Vintage portable reel to reel recorders

Transportable Recorders

The bulk of early open reel models were transportable recorders, they were sometimes called portable in their day but by the 1960ís truly portable recorders had arrived in the mass market and the term transportable had taken over. The bulk of the transportable models do not have any capability to be run from batteries but rather are intended to be connected to the mains although there are exception to this and most of the also need at the least 2 people to carry around, it is no uncommon for them to be 40 kilograms although most of them are 20 to 30 kg. The transportable was in other words a transportable replacement for a studio or home console recording unit rather than a truly mobile alternative one like we see with the Vintage portable R2R's. This format more or less disappeared in the late 60ís except for professional usage where it lived on until about 1980.

Leevers-Rich Synchropulse

Introduced around 1950 by English manufacturer Leevers Rich, the Synchropulse is a transportable open reel audio recorder with film synchronisation capabilities. Originally rented out by its manufacturer but soon thereafter put into serial production it went on to become very popular amongst British film and broadcasting companies and was manufactured with some improvements well into the 1960's. Whilst originally sold as the Synchropulse it was later marketed without the synchronisation capabilities as the Heavy Duty Magnetic Recorder or Series A and formed the basis of other recorders from the company but had by 1960 become seriously outdated and never sold outside of the UK, the last version of the recorder was the Leevers Rich Series E Light although by that time the synchronisation capabilities had become an optional feature.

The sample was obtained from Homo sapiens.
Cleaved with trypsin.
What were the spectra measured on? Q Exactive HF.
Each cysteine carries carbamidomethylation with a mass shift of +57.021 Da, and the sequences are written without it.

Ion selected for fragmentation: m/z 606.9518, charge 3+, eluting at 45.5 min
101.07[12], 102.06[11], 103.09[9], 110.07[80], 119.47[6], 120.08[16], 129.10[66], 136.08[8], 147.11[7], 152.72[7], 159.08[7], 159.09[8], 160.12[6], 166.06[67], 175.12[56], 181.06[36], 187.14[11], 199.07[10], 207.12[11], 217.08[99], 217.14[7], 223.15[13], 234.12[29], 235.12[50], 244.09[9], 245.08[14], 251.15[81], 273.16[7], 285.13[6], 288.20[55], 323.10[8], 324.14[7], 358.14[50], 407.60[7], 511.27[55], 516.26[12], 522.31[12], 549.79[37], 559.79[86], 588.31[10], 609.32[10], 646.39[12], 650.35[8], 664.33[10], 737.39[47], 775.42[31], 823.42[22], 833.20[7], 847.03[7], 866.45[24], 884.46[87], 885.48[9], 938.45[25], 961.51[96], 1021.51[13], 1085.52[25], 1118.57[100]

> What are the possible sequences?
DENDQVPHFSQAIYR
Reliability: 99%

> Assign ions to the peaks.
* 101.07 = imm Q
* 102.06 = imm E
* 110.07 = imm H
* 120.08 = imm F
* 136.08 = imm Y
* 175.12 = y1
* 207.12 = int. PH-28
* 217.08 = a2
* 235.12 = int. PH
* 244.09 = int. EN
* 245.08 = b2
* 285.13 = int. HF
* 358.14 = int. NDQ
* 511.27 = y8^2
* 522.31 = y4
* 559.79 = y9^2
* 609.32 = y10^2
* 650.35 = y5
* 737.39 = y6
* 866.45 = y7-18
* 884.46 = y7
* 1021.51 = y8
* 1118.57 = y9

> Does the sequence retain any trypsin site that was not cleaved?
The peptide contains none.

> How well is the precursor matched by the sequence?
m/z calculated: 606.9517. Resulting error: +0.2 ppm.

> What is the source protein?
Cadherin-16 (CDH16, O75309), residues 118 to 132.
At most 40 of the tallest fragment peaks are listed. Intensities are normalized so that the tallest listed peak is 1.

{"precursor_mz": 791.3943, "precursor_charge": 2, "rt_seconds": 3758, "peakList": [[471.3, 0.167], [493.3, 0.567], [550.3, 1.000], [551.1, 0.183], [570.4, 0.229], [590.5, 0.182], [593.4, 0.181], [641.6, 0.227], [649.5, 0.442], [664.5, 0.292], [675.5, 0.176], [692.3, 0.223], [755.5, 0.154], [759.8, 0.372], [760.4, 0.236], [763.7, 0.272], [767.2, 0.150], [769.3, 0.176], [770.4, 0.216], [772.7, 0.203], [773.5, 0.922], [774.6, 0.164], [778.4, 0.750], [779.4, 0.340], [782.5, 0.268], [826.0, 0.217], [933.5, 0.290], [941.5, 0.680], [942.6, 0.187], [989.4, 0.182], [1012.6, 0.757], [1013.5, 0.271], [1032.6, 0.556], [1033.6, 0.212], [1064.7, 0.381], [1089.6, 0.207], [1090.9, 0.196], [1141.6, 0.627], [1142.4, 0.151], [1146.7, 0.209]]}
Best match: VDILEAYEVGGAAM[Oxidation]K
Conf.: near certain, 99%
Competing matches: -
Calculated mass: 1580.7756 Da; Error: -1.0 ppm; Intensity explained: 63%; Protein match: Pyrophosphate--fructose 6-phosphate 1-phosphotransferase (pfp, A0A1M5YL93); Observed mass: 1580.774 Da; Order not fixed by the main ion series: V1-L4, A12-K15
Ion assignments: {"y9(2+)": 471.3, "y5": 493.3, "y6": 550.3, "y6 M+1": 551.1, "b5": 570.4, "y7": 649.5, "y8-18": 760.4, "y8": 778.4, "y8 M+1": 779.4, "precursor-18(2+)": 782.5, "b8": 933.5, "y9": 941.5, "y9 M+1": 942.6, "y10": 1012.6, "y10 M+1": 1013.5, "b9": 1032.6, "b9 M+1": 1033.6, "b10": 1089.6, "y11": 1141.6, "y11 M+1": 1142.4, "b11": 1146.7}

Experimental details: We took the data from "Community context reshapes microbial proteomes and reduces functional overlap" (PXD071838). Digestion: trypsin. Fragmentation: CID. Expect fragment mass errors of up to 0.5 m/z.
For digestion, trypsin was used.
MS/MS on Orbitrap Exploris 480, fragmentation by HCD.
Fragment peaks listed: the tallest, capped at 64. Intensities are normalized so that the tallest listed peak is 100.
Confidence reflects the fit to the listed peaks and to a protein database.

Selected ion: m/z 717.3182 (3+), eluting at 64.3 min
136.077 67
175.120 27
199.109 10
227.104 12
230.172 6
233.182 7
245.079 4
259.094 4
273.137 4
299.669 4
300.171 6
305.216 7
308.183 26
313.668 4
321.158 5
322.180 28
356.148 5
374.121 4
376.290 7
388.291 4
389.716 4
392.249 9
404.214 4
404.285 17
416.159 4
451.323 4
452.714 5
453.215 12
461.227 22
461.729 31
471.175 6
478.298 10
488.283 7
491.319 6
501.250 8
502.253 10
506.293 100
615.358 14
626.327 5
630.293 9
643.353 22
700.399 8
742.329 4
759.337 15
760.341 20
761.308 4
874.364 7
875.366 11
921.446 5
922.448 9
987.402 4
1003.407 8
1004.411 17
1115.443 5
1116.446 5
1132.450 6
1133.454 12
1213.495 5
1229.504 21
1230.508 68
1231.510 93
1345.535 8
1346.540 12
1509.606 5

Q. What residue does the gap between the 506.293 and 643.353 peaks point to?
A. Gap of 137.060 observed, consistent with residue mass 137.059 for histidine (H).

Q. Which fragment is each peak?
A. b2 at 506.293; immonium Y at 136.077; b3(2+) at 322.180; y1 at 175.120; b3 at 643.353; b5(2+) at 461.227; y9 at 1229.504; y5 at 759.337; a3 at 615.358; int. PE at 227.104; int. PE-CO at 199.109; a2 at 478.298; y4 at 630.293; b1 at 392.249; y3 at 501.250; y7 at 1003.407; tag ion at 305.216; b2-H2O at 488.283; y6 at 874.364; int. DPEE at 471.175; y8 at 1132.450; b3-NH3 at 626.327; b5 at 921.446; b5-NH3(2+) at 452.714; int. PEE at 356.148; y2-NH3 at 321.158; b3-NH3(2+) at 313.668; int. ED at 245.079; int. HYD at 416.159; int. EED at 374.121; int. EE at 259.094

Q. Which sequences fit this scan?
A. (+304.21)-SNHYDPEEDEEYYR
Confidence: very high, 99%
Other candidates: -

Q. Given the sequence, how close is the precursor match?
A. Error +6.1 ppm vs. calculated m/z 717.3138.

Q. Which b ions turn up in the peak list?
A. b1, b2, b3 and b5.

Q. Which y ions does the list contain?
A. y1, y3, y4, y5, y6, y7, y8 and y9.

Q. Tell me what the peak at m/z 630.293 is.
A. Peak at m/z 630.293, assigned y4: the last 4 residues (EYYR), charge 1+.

The speed control and synchronisation mechanism of the Synchropulse was rather novel. Since the unit had a DC motor you had to manually adjust the speed when running on mains power, the Synchropulse has a strobe wheel similar to what you would find on a turntable and at the beginning of each session had to align the speed by hand and monitor it during recording and playback. When running on batteries you had to strike a 50Hz tuning fork that had shutters in it and align the speed by looking at the strobe wheel through the shutters until the 2 matched.

Synchronisation was performed by fitting make or break contact into a film camera so that you would get 1 make per frame, that switch controlled a 1kHz oscillator built into the tape recorder so each frame was represented on tape as a burst of a carrier modulated 1kHz signal, although in the fifties this was changed to a 400Hz, in both cases recorded at 12dB below level. The resynchronisation while transferring to sound-film was done manually, the Synchropulse controlled both the speed of the camera and the tape, the output of the synch head was placed into an oscilloscope and alongside a camera synch reference and you interactively aligned the tape recorder speed until they matched on the scope. An automatic synchronisation system was developed for the Synchropulse in the 1960's but Leevers-Rich had lost the market to the Swiss based competition by then.

Note that the recorder uses a unique track arrangement that is not fully compatible with anything else on the market although in most cases it is close enough to other 2 track machines, with a 2mm tack on each end an a 1mm space in between, so transferring material recorded with those needs to be done with care. In the 1950's a stereo version of the Synchropulse was developed that copied the Telefunken System? by using a 0.6 mm pilot? track to record the pulses on this allowed for stereo recording while still maintaining compatibility with older recordings.

Weight: 41kg (Transport 24kg - Mixer 17kg)
Tack Configuration, 1/2 Track - 1 Mono Audio & 1 Synch - Later models 1/2 Stereo + Synch pilot track.
Heads: 4 - Erase, Record, Replay & Synch.
Maximum spool size: 7"
Speeds: 38cm..

Leevers-Rich Series E Light
An updated version of the Leevers Rich Synchropulse, the E Light was the last of the 2 box mixer/recorder transportable open reel audio recorder with optional film synchronisation capabilities that the company manufactured. While the unit still had the strobe wheel from the synchropulse it no longer had the tuning fork and 4th head by default but could be ordered as such. Much improved transport taken from the Leevers-Rich Series E with logic control and metered adjustable biasing and audio spec but still looked and sounded dated next to the competition.

Tape Width: 1/4"
Wow & Flutter: 0.1%
Signal to noise ratio: Better than 62dB
Frequency Response: 30Hz to 18kHz.
Tack Configuration, 1,2 or 4 (2 track Stereo being most common)
Motors: 3
Heads: 3 - Erase, Record & Replay (Sync head optional).
Maximum spool size: 11.1/2"
Speeds: 19 & 38cm.

Resources :
Picture and specs..

© 1993 - 2013 ”lafur Gunnlaugsson, all rights reserved.

The site was last compiled on Sun Nov 10 2013 at 9:15:00am